Ways people might get a dog to train for service work themselves

An existing pet with a stable temperament

Many handlers notice their existing pets provide them comfort. They then choose to specifically task-train their dogs to provide necessary services and work on public access skills (the ability to confidently and respectfully navigate public places) to meet the ADA definition of a service dog.

From a reputable breeder

Other people want to complete their service animal’s training by themselves but don’t already own a suitable prospect. In these cases, handlers might obtain a puppy from a reputable breeder who has previously produced service dogs and can vouch for their puppies’ health and biddability.

From a shelter or rescue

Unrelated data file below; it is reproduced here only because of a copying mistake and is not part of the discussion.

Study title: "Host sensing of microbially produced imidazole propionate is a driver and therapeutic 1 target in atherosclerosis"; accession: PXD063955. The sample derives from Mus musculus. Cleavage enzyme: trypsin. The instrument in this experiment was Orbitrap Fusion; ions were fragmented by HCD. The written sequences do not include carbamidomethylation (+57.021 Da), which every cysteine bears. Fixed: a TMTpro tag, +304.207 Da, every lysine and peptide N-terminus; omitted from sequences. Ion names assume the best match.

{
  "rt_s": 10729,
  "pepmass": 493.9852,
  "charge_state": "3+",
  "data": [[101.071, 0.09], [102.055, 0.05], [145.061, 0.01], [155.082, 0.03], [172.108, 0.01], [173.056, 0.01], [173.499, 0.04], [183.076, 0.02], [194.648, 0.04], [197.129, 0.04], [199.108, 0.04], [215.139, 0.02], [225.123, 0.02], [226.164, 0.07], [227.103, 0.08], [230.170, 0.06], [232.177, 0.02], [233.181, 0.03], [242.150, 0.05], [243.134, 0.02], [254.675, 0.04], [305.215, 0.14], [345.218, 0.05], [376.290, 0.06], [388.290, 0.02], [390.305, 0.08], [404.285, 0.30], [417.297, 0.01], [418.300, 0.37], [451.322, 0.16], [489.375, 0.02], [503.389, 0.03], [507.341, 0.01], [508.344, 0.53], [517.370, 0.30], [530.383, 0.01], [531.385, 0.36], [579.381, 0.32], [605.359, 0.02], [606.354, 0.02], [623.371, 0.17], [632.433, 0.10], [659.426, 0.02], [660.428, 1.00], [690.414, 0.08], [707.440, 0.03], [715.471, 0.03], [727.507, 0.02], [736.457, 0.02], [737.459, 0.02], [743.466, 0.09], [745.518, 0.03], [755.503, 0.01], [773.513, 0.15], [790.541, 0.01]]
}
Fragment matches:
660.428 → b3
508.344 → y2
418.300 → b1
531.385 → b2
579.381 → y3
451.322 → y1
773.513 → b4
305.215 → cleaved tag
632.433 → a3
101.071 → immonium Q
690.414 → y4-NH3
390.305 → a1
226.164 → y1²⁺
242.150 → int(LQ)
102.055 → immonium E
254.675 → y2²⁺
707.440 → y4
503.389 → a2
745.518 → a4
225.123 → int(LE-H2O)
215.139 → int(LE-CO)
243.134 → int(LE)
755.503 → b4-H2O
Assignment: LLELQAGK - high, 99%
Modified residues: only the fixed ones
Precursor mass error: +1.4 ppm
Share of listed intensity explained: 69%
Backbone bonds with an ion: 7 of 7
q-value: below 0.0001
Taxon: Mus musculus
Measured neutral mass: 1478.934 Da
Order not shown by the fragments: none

In rarer instances, a handler might find a suitable service dog candidate at a local shelter or rescue organization. While many adopted dogs are absolutely wonderful, it can be difficult to gauge their suitability for long-term service work without complete knowledge of their genetics and past experiences.

Make no mistake: Rescue assistance animals are just as valid as their purebred or program-trained counterparts! There is no across-the-board recommendation for where to get your personal service dog. It’s merely not as common to go with a rescue due to logistical constraints.

Pros of training a service dog by yourself

  • Owner-training your service dog is usually the cheapest option. If you work with a dog you already own, you might spend as little as a few hundred dollars to complete their task training.
  • Since you know your dog best, you might be able to kickstart the training process. You likely already have a strong bond with your pet!
  • Many handlers who don’t have an existing companion or choose not to train them for service dog work love to experience the joy of personally picking out the puppy that will later become their assistance animal.
  • You won’t need to travel to pick up or train your service dog. You can practice all of their skills in your own community.